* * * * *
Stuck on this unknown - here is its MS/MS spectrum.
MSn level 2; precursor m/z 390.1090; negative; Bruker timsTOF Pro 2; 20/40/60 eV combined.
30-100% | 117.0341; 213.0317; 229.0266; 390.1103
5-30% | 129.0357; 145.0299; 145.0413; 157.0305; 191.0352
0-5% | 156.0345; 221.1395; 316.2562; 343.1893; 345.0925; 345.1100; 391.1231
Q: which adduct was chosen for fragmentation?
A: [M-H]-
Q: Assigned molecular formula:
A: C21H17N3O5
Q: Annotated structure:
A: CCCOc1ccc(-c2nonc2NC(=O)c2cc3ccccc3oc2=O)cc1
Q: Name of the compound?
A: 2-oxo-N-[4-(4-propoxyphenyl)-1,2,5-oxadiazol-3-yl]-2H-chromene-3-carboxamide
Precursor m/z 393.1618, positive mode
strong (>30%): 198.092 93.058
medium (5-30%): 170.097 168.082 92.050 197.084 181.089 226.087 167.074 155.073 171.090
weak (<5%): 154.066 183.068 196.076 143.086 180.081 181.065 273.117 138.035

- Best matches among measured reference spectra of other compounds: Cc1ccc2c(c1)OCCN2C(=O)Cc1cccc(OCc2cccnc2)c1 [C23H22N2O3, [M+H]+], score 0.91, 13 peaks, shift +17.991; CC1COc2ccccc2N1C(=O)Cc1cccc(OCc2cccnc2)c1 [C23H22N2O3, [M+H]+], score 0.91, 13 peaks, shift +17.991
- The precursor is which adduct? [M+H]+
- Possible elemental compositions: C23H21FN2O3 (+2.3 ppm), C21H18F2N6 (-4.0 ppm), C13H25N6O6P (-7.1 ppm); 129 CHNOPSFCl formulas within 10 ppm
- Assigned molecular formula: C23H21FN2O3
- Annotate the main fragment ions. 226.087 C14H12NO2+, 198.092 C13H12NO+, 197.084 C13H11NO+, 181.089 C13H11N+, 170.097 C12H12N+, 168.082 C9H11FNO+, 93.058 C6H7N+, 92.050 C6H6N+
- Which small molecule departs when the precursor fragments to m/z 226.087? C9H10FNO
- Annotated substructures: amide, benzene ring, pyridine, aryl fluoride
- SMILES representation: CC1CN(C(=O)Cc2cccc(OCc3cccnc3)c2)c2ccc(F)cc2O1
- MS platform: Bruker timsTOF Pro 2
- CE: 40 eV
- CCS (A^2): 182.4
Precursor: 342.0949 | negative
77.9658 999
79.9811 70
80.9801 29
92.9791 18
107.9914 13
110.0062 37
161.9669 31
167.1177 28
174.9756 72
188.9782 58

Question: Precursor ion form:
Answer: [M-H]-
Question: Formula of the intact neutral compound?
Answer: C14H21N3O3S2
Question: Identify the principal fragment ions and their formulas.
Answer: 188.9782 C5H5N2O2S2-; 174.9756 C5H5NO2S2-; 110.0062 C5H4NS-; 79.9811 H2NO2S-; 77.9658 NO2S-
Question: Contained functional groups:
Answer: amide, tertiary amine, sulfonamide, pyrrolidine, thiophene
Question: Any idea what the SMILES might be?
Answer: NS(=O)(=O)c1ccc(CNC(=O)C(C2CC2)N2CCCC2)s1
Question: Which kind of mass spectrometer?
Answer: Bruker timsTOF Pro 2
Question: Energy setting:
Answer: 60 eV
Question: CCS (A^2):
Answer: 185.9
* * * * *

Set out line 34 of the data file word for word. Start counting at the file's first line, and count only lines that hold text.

107.9914 13